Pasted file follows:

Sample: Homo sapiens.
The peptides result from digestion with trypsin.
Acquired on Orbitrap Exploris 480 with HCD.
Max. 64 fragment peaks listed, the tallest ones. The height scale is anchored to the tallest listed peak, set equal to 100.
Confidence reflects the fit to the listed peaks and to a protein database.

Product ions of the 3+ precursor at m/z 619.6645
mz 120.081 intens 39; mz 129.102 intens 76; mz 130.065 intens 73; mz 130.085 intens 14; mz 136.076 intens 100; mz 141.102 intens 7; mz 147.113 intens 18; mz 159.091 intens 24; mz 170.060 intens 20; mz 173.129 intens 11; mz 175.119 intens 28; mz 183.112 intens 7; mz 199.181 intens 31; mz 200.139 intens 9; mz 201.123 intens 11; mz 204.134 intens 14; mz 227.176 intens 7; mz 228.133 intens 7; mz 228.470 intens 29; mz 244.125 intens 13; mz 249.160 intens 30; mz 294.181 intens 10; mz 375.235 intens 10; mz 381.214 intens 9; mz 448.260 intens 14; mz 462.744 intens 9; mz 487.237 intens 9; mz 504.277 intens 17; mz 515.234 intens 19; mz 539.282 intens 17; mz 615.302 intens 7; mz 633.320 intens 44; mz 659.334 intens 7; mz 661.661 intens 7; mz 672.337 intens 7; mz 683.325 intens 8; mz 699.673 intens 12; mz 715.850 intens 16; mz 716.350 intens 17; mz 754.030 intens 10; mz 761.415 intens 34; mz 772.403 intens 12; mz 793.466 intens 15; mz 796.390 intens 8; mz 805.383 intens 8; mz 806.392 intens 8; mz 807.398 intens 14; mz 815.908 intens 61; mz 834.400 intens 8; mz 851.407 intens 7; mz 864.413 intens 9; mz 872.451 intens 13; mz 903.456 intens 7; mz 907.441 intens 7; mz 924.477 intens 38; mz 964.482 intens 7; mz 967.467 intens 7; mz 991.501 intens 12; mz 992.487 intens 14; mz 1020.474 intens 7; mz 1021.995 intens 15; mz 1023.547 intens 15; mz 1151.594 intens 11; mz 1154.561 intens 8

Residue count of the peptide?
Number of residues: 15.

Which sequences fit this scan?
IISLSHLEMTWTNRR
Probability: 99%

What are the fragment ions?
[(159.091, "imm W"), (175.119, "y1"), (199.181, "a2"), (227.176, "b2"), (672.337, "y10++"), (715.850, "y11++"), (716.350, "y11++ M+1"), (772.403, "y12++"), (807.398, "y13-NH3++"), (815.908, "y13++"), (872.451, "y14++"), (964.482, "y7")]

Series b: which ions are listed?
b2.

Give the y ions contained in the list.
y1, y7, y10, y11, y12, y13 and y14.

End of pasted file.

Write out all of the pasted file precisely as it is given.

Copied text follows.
Sample: Homo sapiens.
The peptides result from digestion with trypsin.
Acquired on Orbitrap Exploris 480 with HCD.
Max. 64 fragment peaks listed, the tallest ones. The height scale is anchored to the tallest listed peak, set equal to 100.
Confidence reflects the fit to the listed peaks and to a protein database.

Product ions of the 3+ precursor at m/z 619.6645
mz 120.081 intens 39; mz 129.102 intens 76; mz 130.065 intens 73; mz 130.085 intens 14; mz 136.076 intens 100; mz 141.102 intens 7; mz 147.113 intens 18; mz 159.091 intens 24; mz 170.060 intens 20; mz 173.129 intens 11; mz 175.119 intens 28; mz 183.112 intens 7; mz 199.181 intens 31; mz 200.139 intens 9; mz 201.123 intens 11; mz 204.134 intens 14; mz 227.176 intens 7; mz 228.133 intens 7; mz 228.470 intens 29; mz 244.125 intens 13; mz 249.160 intens 30; mz 294.181 intens 10; mz 375.235 intens 10; mz 381.214 intens 9; mz 448.260 intens 14; mz 462.744 intens 9; mz 487.237 intens 9; mz 504.277 intens 17; mz 515.234 intens 19; mz 539.282 intens 17; mz 615.302 intens 7; mz 633.320 intens 44; mz 659.334 intens 7; mz 661.661 intens 7; mz 672.337 intens 7; mz 683.325 intens 8; mz 699.673 intens 12; mz 715.850 intens 16; mz 716.350 intens 17; mz 754.030 intens 10; mz 761.415 intens 34; mz 772.403 intens 12; mz 793.466 intens 15; mz 796.390 intens 8; mz 805.383 intens 8; mz 806.392 intens 8; mz 807.398 intens 14; mz 815.908 intens 61; mz 834.400 intens 8; mz 851.407 intens 7; mz 864.413 intens 9; mz 872.451 intens 13; mz 903.456 intens 7; mz 907.441 intens 7; mz 924.477 intens 38; mz 964.482 intens 7; mz 967.467 intens 7; mz 991.501 intens 12; mz 992.487 intens 14; mz 1020.474 intens 7; mz 1021.995 intens 15; mz 1023.547 intens 15; mz 1151.594 intens 11; mz 1154.561 intens 8

Residue count of the peptide?
Number of residues: 15.

Which sequences fit this scan?
IISLSHLEMTWTNRR
Probability: 99%

What are the fragment ions?
[(159.091, "imm W"), (175.119, "y1"), (199.181, "a2"), (227.176, "b2"), (672.337, "y10++"), (715.850, "y11++"), (716.350, "y11++ M+1"), (772.403, "y12++"), (807.398, "y13-NH3++"), (815.908, "y13++"), (872.451, "y14++"), (964.482, "y7")]

Series b: which ions are listed?
b2.

Give the y ions contained in the list.
y1, y7, y10, y11, y12, y13 and y14.